Gray Bird Grasshopper, Eggs and Nymphs

CA large grasshopper
We live in Los Angeles, CA. My husband caught this grasshopper for our boys to look at in September. We got more than we bargained for as it layed eggs the first night. Six weeks later they ALL hatched. I’ve been trying to figure out what kind of grasshopper it is, but haven’t found an exact match. I’ve attached a photo of the mother who was close to 4 inches long, as well as the egg sac, and nyphs.

Hi Jenny,
What a wonderful letter. We generally try to scan letters that come in on a given day before deciding what to post, but on occasion, there is a letter so special that we just immediately post it. Your grasshopper is a Gray Bird Grasshopper, Schistocerca nitens, a common species in the Los Angeles area. According to Charles Hogue in Insects of the Los Angeles Basin, the adults are generally found in the spring. The large female Gray Bird Grasshoppers are about twice as large as the males. The nymphs are bright green. Both nymphs and adults feed on the leaves of crops and ornamental garden plants.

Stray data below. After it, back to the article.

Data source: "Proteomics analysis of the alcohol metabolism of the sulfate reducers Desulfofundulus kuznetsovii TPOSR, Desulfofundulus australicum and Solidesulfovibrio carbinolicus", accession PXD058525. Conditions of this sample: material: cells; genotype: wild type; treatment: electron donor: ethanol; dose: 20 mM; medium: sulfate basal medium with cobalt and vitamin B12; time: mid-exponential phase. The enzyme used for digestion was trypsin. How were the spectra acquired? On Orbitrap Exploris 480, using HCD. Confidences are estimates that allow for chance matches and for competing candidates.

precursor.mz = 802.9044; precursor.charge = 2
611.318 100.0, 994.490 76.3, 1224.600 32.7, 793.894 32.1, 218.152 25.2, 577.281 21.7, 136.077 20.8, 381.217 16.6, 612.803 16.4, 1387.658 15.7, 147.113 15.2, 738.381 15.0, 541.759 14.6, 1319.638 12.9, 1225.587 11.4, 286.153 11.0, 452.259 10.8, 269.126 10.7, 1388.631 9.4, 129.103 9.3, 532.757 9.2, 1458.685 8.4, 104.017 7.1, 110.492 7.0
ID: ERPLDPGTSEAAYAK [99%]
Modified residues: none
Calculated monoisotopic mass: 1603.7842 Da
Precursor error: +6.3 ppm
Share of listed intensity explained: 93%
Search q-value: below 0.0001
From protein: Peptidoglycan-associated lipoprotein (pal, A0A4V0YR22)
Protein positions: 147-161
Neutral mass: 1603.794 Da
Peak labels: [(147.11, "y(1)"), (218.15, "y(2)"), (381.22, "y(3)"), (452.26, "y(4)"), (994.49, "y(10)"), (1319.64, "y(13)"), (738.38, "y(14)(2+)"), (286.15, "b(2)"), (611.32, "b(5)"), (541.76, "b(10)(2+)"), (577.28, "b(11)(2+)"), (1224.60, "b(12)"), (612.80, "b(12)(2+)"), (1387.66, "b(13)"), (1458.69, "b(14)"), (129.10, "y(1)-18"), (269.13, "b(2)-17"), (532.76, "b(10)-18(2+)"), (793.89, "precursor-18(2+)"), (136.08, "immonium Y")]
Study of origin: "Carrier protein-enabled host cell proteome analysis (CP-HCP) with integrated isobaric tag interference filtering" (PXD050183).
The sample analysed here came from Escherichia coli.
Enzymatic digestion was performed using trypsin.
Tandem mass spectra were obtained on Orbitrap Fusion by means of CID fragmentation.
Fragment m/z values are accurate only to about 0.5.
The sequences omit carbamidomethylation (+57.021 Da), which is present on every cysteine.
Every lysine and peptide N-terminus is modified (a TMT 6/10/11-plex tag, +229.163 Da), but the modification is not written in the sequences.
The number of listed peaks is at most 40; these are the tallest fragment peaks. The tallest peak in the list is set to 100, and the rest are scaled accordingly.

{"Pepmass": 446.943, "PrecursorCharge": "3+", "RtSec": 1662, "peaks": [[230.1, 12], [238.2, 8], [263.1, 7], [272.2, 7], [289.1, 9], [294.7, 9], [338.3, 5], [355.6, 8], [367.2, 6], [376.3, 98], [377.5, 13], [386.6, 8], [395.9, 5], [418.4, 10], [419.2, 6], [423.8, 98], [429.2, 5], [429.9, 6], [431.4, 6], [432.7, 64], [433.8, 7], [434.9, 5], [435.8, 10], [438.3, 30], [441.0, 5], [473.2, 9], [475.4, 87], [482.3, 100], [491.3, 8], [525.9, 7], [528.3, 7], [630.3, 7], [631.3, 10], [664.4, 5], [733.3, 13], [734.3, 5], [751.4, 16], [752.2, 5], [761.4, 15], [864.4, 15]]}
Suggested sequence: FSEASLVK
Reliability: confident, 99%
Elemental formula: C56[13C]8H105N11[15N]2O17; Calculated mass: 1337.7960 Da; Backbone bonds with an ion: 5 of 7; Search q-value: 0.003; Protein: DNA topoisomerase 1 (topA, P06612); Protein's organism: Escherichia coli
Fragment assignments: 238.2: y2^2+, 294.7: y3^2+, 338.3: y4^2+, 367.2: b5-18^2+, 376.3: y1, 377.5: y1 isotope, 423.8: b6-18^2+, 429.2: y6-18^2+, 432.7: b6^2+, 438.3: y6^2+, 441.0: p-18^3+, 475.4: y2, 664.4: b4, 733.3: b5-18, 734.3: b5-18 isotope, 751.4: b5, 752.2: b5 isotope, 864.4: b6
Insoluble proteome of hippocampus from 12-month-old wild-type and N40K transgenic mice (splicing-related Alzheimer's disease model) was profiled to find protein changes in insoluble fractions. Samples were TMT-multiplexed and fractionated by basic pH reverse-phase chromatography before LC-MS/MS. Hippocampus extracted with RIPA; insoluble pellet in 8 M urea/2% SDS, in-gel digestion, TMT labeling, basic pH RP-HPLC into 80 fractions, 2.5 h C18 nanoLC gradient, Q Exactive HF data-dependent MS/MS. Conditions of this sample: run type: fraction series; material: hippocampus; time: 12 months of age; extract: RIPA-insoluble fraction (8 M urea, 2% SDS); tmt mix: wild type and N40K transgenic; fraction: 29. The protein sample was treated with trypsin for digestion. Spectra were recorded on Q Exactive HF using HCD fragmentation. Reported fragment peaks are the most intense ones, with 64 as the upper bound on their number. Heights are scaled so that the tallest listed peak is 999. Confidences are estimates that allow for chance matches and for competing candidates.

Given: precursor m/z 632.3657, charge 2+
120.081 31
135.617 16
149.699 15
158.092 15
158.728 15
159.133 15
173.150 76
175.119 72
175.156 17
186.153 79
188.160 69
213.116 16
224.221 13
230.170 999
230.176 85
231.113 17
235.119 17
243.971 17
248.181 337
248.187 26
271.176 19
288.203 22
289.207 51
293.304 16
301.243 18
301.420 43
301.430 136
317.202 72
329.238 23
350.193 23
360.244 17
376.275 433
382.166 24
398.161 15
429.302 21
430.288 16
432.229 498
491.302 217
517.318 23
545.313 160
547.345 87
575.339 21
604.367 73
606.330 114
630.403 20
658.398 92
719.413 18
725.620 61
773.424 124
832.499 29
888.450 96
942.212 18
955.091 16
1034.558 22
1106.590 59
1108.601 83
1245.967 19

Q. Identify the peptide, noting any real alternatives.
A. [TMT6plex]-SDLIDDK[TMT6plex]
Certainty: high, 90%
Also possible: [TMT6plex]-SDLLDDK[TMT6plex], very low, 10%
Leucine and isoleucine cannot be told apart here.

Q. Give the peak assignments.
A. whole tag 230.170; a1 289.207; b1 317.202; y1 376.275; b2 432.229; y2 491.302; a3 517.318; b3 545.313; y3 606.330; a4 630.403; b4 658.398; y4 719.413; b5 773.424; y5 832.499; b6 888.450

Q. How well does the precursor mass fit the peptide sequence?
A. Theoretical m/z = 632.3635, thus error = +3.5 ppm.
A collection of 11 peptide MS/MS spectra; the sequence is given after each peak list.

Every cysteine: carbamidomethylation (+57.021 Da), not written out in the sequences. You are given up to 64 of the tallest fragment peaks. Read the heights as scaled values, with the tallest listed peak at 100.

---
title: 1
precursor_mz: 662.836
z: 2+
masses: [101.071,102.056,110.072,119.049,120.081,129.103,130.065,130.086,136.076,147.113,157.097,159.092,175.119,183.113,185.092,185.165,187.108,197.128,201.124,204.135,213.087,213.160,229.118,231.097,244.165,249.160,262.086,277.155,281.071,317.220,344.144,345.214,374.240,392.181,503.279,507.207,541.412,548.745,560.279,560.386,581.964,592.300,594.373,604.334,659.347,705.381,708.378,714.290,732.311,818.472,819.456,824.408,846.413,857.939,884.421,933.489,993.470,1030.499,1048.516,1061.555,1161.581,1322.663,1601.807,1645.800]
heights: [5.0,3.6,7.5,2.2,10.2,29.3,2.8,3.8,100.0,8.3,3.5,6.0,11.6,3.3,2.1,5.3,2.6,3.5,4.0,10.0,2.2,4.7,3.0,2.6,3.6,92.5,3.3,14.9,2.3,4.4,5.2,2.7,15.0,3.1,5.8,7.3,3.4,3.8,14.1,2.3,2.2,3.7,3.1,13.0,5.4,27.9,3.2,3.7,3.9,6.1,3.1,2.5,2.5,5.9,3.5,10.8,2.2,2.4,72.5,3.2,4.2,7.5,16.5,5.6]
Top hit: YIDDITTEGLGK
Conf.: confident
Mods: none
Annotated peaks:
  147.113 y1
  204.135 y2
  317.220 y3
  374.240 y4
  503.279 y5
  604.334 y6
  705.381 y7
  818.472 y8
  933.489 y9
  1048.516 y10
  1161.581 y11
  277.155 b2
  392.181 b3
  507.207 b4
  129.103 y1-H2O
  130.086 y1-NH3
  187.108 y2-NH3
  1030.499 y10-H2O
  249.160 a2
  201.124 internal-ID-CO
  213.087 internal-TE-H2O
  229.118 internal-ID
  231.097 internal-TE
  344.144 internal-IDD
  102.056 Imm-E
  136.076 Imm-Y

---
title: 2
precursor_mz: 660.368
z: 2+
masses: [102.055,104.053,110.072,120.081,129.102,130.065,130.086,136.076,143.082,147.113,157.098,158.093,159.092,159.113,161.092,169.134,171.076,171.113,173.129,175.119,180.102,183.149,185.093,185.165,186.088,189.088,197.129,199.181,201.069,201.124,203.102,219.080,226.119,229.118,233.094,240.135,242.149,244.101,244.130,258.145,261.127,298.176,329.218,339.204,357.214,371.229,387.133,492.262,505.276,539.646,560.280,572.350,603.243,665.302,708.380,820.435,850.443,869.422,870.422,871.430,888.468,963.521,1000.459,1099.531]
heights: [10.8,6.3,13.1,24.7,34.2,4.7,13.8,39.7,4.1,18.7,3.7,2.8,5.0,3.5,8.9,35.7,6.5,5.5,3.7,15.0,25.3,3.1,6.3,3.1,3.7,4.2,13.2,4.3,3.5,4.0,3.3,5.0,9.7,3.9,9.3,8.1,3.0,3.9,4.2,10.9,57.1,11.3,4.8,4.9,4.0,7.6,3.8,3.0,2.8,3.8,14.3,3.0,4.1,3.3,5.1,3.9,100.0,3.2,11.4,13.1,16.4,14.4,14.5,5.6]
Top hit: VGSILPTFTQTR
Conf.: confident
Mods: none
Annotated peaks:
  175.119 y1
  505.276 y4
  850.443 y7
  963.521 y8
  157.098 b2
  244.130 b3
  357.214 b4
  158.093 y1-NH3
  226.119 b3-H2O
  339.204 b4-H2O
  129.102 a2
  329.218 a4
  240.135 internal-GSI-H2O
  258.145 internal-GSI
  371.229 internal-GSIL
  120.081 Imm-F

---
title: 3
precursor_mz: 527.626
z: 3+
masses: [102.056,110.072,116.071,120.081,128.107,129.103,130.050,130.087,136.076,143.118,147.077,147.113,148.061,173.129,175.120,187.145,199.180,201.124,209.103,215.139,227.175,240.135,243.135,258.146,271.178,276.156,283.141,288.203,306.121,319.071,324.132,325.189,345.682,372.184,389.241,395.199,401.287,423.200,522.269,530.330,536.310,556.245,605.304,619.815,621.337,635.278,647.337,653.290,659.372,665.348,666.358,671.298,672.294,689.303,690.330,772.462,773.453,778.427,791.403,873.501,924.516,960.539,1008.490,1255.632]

3 thoughts on “Gray Bird Grasshopper, Eggs and Nymphs”

  1. Hi, bnew here, been looking at this site a number of but never really noticed the comment function. Anyway, Daniel, Lise, whoever, you are right. I too, be common in the Los Angeles area..:) [see some of those every other day]…C.L.Hogue was part right, two generations a year, with adults usually appearing in the spring and fall, though I’ve seen summer adults as well. Even saw one of those at Disneyland, where I usually don’t see many hoppers [real ones] big birds. Hogue points out these are immensely large [YouTube has a number of videos, usually without naming the species..Grasshopper freakout, chihuahua and hoppers] , the females especially, and they are like big birds when they fly [cue Nelly Furtado.].BTW I too notice the mothl;y slip a new moths I mean months I mean minutes ago. And I like the name of the site, too.

  2. I have a number of these guys in my back yard ( Tucson ,Az). My wife, our son and I have a good time watching these guys grow and shed. But lately we are noticing a disturbing feature. We are finding hanging from branches, turned yellow with maggots inside of them. What is laying these maggots? At first we thought they had died and then they were laid but now we know this isn’t the case, we just found one and that we saw yesterday looking a little pale yellow and now dead today.

    • We are not sure if there is a Tachinid Fly or other parasitoid fly that uses Grasshoppers as a host. We will attempt to research this matter.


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